About this church
The church was designed in 1892 in the Early English Gothic Revival style by Ingers Bell and Aston Webb. Because the building was originally intended as the principal church for the Anglican chaplaincies of the British Army, the foundation stone was laid by Queen Victoria on 27 June 1892. The trowel and mallet she used in the ceremony are exhibited in the west porch.
St Georges was consecrated on 7 October 1893 by Revd Anthony Thorold, the Bishop of Winchester in the presence of Queen Victoria and other members of the Royal Family. Roman Catholics, in the meantime, were worshipping in the Church of St Michael & St Sebastian which had been erected in 1855 opposite the Louise Margaret Hospital. By the early 1970s St Georges was not required by the Anglican chaplaincies because the Church of England had two underused churches in the area while the number of Catholic soldiers was increasing; so, in 1973 it became the seat of the Roman Catholic Bishop of the Forces instead and was dedicated to St Michael & St George.
The yellow brick interior has broad aisles and a wide nave of five bays of Early English style arches and a debased Romanesque clerestory of two windows above each arch. On the south aisle are a series of red marble tablets set in a carved Portland stone frieze commemorating members of the Royal Army Service Corps (RASC) who died on active service 1882-1920. The cathedral has many fine stained glass windows of saints and Biblical scenes by Heaton, Butler and Bayne.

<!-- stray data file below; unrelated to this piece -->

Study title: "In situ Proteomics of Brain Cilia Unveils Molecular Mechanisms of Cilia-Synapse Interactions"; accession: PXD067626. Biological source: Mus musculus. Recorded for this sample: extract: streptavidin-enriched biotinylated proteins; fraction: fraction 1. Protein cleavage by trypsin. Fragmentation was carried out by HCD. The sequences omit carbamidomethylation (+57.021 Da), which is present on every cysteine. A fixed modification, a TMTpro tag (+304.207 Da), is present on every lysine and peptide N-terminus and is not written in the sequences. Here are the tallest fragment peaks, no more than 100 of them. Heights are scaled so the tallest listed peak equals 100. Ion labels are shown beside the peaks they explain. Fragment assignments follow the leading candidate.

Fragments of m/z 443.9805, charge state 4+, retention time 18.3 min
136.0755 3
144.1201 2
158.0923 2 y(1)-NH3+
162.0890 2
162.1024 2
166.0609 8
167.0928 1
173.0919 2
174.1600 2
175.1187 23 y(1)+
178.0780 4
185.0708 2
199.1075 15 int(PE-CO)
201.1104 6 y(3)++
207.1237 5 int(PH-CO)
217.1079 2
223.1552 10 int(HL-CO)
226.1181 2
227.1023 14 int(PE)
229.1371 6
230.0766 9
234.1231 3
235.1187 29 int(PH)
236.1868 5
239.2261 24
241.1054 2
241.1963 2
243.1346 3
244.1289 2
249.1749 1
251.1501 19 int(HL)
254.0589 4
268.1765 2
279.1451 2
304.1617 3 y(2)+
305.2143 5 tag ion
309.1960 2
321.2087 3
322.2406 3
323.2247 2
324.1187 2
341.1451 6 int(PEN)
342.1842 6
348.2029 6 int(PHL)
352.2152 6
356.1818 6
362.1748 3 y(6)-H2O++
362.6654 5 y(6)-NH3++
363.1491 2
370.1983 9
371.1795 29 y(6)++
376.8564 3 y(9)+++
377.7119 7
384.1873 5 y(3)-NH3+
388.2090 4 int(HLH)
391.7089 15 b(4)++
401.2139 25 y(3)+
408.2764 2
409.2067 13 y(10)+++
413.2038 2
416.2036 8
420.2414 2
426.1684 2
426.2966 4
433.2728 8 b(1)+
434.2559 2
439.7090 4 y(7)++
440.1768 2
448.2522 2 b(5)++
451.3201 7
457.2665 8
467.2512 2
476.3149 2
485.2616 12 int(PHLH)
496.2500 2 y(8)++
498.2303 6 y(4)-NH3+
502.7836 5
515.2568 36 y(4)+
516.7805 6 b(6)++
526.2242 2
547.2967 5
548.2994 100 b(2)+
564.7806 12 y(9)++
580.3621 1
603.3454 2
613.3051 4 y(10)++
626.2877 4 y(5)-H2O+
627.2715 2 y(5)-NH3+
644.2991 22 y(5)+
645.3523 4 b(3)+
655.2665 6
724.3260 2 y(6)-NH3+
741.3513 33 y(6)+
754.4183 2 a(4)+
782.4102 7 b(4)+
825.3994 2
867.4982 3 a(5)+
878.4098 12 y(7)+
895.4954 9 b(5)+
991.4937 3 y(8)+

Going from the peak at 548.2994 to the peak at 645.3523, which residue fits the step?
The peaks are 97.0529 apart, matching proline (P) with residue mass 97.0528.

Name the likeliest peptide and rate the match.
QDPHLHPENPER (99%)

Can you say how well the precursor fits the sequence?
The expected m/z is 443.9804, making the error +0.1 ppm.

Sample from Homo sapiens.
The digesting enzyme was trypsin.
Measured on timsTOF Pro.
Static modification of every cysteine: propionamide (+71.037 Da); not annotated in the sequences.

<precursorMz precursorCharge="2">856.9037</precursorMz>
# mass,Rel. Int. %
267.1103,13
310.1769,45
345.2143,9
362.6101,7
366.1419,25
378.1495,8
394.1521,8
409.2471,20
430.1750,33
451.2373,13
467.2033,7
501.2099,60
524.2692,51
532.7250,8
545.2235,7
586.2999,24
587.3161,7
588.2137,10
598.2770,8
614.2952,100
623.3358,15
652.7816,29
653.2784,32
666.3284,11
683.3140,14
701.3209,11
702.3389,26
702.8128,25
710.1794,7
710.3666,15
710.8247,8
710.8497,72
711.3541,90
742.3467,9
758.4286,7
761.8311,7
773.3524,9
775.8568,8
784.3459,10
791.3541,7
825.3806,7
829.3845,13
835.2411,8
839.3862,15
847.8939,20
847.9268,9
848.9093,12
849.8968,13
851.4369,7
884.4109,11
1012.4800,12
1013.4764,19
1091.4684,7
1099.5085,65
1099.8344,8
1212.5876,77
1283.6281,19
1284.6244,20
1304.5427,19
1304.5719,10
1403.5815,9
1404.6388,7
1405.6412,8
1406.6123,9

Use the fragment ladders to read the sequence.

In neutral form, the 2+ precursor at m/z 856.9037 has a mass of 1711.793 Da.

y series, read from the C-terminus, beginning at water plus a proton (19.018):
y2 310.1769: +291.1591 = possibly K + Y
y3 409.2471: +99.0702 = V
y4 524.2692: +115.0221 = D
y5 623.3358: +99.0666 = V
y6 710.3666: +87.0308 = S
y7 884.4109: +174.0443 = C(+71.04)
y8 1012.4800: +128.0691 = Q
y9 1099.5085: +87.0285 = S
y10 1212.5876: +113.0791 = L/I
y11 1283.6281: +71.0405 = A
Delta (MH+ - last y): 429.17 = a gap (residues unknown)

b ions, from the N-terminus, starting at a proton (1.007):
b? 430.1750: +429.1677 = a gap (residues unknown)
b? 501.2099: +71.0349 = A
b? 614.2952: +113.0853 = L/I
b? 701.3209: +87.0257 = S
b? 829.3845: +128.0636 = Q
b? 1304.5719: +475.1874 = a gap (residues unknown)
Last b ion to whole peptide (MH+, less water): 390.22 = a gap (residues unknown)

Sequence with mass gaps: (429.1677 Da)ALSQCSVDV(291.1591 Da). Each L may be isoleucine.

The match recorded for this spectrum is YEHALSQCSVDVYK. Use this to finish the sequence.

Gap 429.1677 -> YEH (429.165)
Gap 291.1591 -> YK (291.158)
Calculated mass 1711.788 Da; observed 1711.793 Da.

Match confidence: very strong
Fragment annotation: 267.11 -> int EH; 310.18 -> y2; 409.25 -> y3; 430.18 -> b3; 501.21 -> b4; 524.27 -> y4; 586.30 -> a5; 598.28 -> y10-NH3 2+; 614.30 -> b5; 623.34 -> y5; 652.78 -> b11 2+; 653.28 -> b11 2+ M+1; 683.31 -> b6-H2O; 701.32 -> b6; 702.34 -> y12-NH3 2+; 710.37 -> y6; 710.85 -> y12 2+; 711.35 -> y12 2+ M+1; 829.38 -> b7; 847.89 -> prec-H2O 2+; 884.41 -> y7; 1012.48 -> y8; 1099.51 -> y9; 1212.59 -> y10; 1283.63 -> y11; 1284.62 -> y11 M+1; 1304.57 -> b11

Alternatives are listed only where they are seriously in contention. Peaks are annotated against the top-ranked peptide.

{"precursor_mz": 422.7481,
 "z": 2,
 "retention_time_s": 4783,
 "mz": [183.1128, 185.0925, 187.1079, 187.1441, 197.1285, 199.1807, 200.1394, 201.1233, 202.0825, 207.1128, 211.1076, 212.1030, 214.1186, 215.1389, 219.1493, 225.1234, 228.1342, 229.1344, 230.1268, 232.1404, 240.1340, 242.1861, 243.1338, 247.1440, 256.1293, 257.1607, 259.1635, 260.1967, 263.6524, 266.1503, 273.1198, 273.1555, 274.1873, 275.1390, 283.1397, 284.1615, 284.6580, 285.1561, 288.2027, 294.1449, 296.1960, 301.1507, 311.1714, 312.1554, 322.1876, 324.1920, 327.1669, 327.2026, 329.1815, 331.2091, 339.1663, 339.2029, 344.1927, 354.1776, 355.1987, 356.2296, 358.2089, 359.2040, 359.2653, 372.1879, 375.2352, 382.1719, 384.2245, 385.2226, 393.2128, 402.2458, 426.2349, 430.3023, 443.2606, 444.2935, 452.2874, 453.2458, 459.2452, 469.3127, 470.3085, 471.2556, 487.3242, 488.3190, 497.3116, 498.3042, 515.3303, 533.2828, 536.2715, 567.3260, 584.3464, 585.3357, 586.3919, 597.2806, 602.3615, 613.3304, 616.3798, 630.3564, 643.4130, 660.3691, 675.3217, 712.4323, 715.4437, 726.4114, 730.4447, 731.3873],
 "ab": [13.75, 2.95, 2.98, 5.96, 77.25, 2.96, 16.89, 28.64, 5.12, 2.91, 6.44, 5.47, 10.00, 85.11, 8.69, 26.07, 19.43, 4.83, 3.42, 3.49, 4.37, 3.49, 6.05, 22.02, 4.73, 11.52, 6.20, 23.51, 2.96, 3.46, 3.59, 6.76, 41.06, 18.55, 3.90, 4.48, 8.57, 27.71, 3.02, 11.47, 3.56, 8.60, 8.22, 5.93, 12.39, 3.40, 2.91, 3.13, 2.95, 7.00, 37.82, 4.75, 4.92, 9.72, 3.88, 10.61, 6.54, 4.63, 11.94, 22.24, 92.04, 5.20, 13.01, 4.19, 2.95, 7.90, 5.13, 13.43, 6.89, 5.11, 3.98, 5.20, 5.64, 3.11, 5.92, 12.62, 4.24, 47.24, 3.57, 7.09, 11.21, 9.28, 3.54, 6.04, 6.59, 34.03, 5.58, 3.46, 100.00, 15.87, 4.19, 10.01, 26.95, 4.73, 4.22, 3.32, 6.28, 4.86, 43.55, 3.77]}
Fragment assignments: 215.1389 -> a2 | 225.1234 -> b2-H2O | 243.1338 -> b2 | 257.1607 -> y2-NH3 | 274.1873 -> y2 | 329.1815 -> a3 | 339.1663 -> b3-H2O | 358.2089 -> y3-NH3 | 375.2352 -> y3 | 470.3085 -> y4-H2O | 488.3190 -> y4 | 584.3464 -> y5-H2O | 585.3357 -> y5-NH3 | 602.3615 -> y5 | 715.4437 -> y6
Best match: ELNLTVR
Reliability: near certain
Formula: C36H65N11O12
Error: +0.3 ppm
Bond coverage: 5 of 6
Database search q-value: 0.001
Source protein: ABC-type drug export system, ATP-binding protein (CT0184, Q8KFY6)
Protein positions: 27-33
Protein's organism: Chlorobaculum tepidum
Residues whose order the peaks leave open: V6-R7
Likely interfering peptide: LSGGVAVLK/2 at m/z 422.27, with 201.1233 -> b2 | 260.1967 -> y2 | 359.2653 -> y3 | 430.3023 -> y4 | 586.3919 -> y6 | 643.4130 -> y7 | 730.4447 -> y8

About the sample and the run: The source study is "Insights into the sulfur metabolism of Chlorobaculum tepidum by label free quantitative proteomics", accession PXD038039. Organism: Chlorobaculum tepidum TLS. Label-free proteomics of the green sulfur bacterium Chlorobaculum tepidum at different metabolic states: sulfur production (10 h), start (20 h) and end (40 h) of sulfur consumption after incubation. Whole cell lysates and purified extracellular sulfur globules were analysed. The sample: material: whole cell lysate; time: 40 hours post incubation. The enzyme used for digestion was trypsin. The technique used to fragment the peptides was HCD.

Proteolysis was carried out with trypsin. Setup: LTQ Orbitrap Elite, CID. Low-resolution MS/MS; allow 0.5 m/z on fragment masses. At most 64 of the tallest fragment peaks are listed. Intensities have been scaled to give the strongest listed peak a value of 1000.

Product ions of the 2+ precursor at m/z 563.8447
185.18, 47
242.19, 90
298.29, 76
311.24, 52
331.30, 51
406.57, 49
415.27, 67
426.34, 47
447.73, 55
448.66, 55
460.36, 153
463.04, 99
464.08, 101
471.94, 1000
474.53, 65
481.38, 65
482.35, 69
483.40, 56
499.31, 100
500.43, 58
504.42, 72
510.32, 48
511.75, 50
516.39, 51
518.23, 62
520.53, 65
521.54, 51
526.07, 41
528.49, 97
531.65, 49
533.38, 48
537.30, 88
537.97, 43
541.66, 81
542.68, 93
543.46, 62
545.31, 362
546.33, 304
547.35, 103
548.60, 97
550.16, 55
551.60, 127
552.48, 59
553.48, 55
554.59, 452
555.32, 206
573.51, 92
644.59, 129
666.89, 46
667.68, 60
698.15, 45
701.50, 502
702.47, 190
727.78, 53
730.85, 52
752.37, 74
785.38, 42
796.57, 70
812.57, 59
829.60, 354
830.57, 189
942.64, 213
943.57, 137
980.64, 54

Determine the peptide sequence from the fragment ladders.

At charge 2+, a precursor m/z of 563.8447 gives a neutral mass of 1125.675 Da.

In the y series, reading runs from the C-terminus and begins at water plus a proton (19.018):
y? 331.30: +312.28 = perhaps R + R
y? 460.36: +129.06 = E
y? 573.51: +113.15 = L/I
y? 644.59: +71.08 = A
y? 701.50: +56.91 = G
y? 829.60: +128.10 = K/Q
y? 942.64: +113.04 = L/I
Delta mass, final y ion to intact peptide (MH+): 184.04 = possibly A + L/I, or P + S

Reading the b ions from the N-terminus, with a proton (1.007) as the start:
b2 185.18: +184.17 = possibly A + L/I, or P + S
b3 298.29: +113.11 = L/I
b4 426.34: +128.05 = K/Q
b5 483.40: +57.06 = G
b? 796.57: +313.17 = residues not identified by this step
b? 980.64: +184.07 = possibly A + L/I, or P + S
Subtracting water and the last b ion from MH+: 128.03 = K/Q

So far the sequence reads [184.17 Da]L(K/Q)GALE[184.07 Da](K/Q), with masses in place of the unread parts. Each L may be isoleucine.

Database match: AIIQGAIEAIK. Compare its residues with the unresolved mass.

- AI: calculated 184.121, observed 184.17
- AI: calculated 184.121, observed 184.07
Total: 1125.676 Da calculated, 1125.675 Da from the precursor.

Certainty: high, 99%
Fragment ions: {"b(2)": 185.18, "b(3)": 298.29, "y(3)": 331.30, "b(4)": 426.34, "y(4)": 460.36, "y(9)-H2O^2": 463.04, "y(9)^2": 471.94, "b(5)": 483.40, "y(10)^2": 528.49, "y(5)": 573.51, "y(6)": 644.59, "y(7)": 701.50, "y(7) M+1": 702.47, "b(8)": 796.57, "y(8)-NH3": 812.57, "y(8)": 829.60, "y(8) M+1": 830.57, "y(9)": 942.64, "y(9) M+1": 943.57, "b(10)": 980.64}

One window in the south wall of the Royal Army Service Corps Memorial Chapel is dedicated to the memory of Julia Horatia Ewing, the wife of Colonel Alexander Ewing who wrote the hymn Jerusalem the Golden. Mrs Ewing was an author who chronicled and illustrated the everyday life of the ordinary soldier in Aldershot. The reason some of the stained glass windows do not fill their niches is because these were moved to the cathedral following the closure of the Church of St Michael & St Sebastian in 1973.